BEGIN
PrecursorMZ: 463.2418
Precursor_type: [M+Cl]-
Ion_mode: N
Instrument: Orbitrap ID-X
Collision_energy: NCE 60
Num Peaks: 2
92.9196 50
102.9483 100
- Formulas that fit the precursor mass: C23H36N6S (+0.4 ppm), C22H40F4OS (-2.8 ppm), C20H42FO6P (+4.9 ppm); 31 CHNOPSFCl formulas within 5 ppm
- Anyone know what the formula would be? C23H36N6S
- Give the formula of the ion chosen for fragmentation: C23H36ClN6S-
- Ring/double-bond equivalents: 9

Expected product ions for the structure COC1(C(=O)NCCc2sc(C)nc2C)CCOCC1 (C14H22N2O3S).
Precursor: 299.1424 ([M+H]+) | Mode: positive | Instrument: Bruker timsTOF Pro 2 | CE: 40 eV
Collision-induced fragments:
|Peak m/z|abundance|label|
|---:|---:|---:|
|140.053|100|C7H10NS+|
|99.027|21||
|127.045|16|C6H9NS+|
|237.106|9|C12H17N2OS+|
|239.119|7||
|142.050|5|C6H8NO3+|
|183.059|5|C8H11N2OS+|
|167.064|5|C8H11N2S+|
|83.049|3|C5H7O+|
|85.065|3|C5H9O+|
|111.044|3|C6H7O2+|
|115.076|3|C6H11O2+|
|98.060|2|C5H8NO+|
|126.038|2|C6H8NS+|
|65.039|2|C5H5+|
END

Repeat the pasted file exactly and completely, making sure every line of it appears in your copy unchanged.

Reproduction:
PrecursorMZ: 463.2418
Precursor_type: [M+Cl]-
Ion_mode: N
Instrument: Orbitrap ID-X
Collision_energy: NCE 60
Num Peaks: 2
92.9196 50
102.9483 100
- Formulas that fit the precursor mass: C23H36N6S (+0.4 ppm), C22H40F4OS (-2.8 ppm), C20H42FO6P (+4.9 ppm); 31 CHNOPSFCl formulas within 5 ppm
- Anyone know what the formula would be? C23H36N6S
- Give the formula of the ion chosen for fragmentation: C23H36ClN6S-
- Ring/double-bond equivalents: 9

Expected product ions for the structure COC1(C(=O)NCCc2sc(C)nc2C)CCOCC1 (C14H22N2O3S).
Precursor: 299.1424 ([M+H]+) | Mode: positive | Instrument: Bruker timsTOF Pro 2 | CE: 40 eV
Collision-induced fragments:
|Peak m/z|abundance|label|
|---:|---:|---:|
|140.053|100|C7H10NS+|
|99.027|21||
|127.045|16|C6H9NS+|
|237.106|9|C12H17N2OS+|
|239.119|7||
|142.050|5|C6H8NO3+|
|183.059|5|C8H11N2OS+|
|167.064|5|C8H11N2S+|
|83.049|3|C5H7O+|
|85.065|3|C5H9O+|
|111.044|3|C6H7O2+|
|115.076|3|C6H11O2+|
|98.060|2|C5H8NO+|
|126.038|2|C6H8NS+|
|65.039|2|C5H5+|